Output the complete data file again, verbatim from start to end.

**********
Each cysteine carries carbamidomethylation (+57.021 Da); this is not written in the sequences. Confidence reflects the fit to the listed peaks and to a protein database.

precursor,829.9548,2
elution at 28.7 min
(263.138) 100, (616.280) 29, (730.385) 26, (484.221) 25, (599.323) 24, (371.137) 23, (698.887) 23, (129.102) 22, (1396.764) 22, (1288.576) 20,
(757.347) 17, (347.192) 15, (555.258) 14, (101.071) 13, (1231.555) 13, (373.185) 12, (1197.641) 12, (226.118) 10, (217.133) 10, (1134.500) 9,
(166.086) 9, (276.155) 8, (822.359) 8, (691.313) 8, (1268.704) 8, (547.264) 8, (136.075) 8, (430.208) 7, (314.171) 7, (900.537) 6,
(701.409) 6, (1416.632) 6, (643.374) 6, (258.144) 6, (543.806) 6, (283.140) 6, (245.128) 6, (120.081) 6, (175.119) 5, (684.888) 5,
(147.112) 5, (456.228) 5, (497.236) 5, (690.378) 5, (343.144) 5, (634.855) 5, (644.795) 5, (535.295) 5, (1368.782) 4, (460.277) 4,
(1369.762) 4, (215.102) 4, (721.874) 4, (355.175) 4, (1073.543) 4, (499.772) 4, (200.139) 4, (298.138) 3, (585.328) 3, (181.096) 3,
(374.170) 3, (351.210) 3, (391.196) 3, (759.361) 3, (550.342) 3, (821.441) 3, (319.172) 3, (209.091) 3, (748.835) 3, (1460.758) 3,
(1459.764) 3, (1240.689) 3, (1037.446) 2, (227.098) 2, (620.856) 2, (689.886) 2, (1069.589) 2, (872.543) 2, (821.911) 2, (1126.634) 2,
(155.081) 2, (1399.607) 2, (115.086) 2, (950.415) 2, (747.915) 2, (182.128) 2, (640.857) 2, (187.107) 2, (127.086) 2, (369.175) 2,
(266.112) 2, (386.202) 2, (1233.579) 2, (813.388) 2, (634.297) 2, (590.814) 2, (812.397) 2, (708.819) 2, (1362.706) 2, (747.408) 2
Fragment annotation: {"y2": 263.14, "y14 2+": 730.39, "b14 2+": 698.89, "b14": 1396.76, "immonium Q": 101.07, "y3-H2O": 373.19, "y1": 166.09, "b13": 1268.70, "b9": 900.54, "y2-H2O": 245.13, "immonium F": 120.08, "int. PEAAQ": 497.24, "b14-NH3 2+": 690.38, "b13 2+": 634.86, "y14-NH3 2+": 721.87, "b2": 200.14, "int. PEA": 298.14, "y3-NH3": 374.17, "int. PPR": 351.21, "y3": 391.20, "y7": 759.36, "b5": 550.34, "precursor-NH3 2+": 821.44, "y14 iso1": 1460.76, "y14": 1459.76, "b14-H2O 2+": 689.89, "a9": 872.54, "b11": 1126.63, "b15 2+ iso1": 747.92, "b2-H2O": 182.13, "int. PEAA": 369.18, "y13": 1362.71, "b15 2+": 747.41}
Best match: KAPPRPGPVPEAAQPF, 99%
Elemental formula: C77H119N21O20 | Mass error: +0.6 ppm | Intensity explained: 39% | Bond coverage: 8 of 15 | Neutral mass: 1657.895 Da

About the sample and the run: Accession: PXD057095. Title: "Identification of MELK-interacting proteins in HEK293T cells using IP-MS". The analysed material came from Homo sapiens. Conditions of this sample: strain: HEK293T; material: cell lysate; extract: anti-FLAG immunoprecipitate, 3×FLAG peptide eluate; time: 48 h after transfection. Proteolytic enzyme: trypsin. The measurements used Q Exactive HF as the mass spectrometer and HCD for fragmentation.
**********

Each cysteine carries carbamidomethylation (+57.021 Da); this is not written in the sequences. Confidence reflects the fit to the listed peaks and to a protein database.

precursor,829.9548,2
elution at 28.7 min
(263.138) 100, (616.280) 29, (730.385) 26, (484.221) 25, (599.323) 24, (371.137) 23, (698.887) 23, (129.102) 22, (1396.764) 22, (1288.576) 20,
(757.347) 17, (347.192) 15, (555.258) 14, (101.071) 13, (1231.555) 13, (373.185) 12, (1197.641) 12, (226.118) 10, (217.133) 10, (1134.500) 9,
(166.086) 9, (276.155) 8, (822.359) 8, (691.313) 8, (1268.704) 8, (547.264) 8, (136.075) 8, (430.208) 7, (314.171) 7, (900.537) 6,
(701.409) 6, (1416.632) 6, (643.374) 6, (258.144) 6, (543.806) 6, (283.140) 6, (245.128) 6, (120.081) 6, (175.119) 5, (684.888) 5,
(147.112) 5, (456.228) 5, (497.236) 5, (690.378) 5, (343.144) 5, (634.855) 5, (644.795) 5, (535.295) 5, (1368.782) 4, (460.277) 4,
(1369.762) 4, (215.102) 4, (721.874) 4, (355.175) 4, (1073.543) 4, (499.772) 4, (200.139) 4, (298.138) 3, (585.328) 3, (181.096) 3,
(374.170) 3, (351.210) 3, (391.196) 3, (759.361) 3, (550.342) 3, (821.441) 3, (319.172) 3, (209.091) 3, (748.835) 3, (1460.758) 3,
(1459.764) 3, (1240.689) 3, (1037.446) 2, (227.098) 2, (620.856) 2, (689.886) 2, (1069.589) 2, (872.543) 2, (821.911) 2, (1126.634) 2,
(155.081) 2, (1399.607) 2, (115.086) 2, (950.415) 2, (747.915) 2, (182.128) 2, (640.857) 2, (187.107) 2, (127.086) 2, (369.175) 2,
(266.112) 2, (386.202) 2, (1233.579) 2, (813.388) 2, (634.297) 2, (590.814) 2, (812.397) 2, (708.819) 2, (1362.706) 2, (747.408) 2
Fragment annotation: {"y2": 263.14, "y14 2+": 730.39, "b14 2+": 698.89, "b14": 1396.76, "immonium Q": 101.07, "y3-H2O": 373.19, "y1": 166.09, "b13": 1268.70, "b9": 900.54, "y2-H2O": 245.13, "immonium F": 120.08, "int. PEAAQ": 497.24, "b14-NH3 2+": 690.38, "b13 2+": 634.86, "y14-NH3 2+": 721.87, "b2": 200.14, "int. PEA": 298.14, "y3-NH3": 374.17, "int. PPR": 351.21, "y3": 391.20, "y7": 759.36, "b5": 550.34, "precursor-NH3 2+": 821.44, "y14 iso1": 1460.76, "y14": 1459.76, "b14-H2O 2+": 689.89, "a9": 872.54, "b11": 1126.63, "b15 2+ iso1": 747.92, "b2-H2O": 182.13, "int. PEAA": 369.18, "y13": 1362.71, "b15 2+": 747.41}
Best match: KAPPRPGPVPEAAQPF, 99%
Elemental formula: C77H119N21O20 | Mass error: +0.6 ppm | Intensity explained: 39% | Bond coverage: 8 of 15 | Neutral mass: 1657.895 Da

About the sample and the run: Accession: PXD057095. Title: "Identification of MELK-interacting proteins in HEK293T cells using IP-MS". The analysed material came from Homo sapiens. Conditions of this sample: strain: HEK293T; material: cell lysate; extract: anti-FLAG immunoprecipitate, 3×FLAG peptide eluate; time: 48 h after transfection. Proteolytic enzyme: trypsin. The measurements used Q Exactive HF as the mass spectrometer and HCD for fragmentation.